3. Applicability to Messaging Systems

At a high level, baseline PASSporT [RFC8225] claims provide similar value to number-based messaging as they do to traditional telephone calls. A signature over the calling and called party numbers, along with a timestamp, could already help to prevent impersonation in the mobile messaging ecosystem. When it comes to protecting message contents, broadly, there are a few ways that the PASSporT mechanism of STIR could apply to messaging: first, a PASSporT could be used to securely negotiate a session over which messages will be exchanged; and second, in sessionless scenarios, a PASSporT could be generated on a per-message basis with its own built-in message security.

3.1. Message Sessions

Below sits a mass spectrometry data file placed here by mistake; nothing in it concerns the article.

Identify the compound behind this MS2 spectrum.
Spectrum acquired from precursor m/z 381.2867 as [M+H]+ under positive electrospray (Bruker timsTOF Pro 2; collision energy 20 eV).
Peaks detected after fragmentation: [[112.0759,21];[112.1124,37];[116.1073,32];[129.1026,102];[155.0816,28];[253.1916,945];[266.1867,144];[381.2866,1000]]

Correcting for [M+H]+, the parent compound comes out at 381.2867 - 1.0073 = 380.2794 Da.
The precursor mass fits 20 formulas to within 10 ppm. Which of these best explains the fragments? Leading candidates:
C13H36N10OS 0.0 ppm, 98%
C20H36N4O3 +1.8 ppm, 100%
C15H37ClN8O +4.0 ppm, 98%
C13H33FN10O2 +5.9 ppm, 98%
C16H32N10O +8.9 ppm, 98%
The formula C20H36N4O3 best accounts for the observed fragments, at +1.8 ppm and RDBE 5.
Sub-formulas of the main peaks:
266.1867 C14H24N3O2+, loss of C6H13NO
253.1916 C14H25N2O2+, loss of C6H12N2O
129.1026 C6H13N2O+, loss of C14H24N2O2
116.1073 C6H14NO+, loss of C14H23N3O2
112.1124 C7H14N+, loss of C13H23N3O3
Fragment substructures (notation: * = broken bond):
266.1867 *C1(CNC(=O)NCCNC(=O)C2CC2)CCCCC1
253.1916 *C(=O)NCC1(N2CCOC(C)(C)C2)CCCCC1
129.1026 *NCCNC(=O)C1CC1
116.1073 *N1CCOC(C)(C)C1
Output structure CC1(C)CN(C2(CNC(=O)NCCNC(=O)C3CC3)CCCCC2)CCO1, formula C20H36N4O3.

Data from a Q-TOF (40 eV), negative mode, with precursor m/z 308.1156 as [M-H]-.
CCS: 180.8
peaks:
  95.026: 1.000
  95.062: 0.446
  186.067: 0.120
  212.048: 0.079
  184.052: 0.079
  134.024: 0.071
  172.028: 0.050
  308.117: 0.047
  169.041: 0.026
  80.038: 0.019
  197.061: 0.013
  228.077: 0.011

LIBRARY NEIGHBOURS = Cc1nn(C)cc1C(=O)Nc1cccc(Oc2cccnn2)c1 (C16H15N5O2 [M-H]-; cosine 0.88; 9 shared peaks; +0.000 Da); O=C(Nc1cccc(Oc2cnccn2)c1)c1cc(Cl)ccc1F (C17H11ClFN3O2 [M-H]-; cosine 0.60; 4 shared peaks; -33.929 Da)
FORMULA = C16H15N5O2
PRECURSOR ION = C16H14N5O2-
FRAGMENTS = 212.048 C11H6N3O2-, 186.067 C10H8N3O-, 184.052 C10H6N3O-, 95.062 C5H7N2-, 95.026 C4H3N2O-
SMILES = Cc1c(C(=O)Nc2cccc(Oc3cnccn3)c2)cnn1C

For the first case, where SIP negotiates a session where the media will be text messages or MIME content, as, for example, with the Message Session Relay Protocol (MSRP) [RFC4975], the usage of STIR would deviate little from [RFC8224]. An INVITE request sent with an Identity header containing a PASSporT with the proper calling and called party numbers would then negotiate an MSRP session the same way that an INVITE for a telephone call would negotiate an audio session. This could be applicable to MSRP sessions negotiated for RCS [RCC.07]. Note that if TLS is used to secure MSRP (per RCS [RCC.15]), fingerprints of those TLS keys could be secured via the "mky" claim of PASSporT using the [RFC8862] framework. Similar practices would apply to sessions that negotiate real-time text over RTP ([RFC4103], [RFC5194]); any that can operate over DTLS/SRTP should work with the "mky" PASSporT claim. For the most basic use cases, STIR for messaging should not require any further protocol enhancements.